Over the past decade or more, we’ve amassed a lot of photos, and with that a lot of photo sets. Andrew and I have shot a little bit of what feels like “everything under the sun,” but only on occasion do we turn the cameras towards creations of our own. Today, while perusing the StanceWorks archives, I encountered the final photoshoot of the StanceWorks E9.
Towards the end of last year, I hauled Rusty Slammington out to the Los Angeles Port. There, Keith Ross and Jared Houston exercised their talents, snapping photos and videos which later culminated into one of the best pieces of 2017. It was the first time I had ever had someone else shoot the car, and with that, I stood back and let them work. As the light faded, though, I couldn’t help but grab my own camera and snap a few.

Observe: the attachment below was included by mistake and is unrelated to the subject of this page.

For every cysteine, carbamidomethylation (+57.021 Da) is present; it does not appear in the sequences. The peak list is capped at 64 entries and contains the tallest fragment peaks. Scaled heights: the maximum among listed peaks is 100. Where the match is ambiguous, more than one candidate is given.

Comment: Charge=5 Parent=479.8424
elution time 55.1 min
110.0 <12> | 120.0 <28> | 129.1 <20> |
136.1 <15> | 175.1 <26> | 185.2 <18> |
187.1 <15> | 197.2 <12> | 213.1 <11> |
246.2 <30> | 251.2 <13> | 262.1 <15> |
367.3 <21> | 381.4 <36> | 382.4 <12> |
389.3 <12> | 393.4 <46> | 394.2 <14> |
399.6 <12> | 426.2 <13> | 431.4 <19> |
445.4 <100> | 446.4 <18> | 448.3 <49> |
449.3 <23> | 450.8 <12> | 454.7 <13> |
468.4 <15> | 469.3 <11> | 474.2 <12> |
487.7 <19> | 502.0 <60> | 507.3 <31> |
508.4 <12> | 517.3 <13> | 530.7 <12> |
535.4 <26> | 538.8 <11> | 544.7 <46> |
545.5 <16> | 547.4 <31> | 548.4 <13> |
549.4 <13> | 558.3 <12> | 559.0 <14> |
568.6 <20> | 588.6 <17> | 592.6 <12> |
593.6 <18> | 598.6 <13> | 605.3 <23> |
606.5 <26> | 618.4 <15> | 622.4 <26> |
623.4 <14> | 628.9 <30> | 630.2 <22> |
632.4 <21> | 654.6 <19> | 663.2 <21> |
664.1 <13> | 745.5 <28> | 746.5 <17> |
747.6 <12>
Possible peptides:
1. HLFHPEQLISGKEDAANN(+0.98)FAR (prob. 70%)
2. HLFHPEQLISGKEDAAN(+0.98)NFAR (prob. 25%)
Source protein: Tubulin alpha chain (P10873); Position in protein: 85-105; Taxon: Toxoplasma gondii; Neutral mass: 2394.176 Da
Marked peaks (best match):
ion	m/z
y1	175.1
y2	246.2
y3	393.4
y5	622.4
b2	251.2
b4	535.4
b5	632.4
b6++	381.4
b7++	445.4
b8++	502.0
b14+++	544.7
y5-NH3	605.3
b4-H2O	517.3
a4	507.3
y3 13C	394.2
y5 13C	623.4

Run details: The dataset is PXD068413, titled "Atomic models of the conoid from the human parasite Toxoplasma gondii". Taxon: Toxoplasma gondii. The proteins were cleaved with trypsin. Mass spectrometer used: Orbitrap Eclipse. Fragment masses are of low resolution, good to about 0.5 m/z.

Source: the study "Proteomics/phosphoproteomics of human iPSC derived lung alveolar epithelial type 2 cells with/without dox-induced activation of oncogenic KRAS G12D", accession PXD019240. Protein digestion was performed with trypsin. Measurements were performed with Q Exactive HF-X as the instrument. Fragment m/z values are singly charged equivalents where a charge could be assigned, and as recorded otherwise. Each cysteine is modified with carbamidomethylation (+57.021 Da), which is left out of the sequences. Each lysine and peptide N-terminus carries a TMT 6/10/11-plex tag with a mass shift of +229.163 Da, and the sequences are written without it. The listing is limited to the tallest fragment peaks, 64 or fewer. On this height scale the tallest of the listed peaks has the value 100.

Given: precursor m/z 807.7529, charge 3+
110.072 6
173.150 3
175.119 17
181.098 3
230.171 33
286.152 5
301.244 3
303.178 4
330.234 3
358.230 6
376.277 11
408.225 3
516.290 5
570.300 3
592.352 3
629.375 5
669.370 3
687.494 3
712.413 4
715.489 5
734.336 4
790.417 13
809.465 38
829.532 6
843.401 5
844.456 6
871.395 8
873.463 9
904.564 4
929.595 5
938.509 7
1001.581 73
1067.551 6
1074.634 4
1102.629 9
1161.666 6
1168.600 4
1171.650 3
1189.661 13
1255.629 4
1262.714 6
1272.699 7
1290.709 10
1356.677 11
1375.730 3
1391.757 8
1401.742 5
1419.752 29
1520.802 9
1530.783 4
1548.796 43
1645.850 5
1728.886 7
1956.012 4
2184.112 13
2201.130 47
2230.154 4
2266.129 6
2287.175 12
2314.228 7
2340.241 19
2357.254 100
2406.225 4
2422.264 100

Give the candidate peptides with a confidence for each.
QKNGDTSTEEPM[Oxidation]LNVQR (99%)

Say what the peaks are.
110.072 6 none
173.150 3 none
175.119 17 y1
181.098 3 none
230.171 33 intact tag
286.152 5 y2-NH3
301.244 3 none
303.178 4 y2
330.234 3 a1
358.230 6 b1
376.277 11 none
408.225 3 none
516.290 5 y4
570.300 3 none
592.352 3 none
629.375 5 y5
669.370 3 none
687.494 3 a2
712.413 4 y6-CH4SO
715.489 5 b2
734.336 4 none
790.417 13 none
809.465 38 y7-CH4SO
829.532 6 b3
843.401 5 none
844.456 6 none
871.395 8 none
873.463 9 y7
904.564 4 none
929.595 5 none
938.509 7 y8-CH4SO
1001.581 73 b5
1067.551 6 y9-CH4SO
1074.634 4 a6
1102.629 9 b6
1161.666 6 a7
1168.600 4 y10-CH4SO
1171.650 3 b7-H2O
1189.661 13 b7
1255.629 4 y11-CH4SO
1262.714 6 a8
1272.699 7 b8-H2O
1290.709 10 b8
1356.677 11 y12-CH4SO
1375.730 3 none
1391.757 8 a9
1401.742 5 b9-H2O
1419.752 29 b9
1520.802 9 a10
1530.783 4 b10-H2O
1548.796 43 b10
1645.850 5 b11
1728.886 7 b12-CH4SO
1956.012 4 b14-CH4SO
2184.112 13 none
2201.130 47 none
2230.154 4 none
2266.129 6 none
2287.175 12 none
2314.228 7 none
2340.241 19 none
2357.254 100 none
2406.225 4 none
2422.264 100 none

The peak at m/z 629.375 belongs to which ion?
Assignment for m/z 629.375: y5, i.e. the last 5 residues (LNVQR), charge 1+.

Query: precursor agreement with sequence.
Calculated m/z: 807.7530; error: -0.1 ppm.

In 2015, a group of friends formed what they call a “like-minded enthusiast collective” in Cape Town, South Africa. Calling their collective Journeymen, they’ve set out to create a home-away -from-home of sorts, catered to the restoration of their beloved classic cars. Equipped to tackle almost anything, their “hobby shop” is one to envy, having turned out a host of fantastic cars and bikes over the past few years.
Even as a BMW guy, I find it hard to argue that no marque competes with the history and heritage of Porsche. Some carry more power, and others carry more prowess, but it seems as if nothing quite symbolizes the ethos of the quintessential “sports car” quite like the German crest from Stuttgart.
By the end of the 1950s, BMW was in financial shambles. The German market had turned away from motorcycles, and the marque’s cars were struggling to turn a profit. The 501, 503, and 507 were simply too expensive, and the Isetta – BMW’s “economy car” of the day – didn’t have the margins to support the company. To bring the company back into the black would take a “hail Mary” of sorts, and luckily for us, the BMW Neue Klasse was born.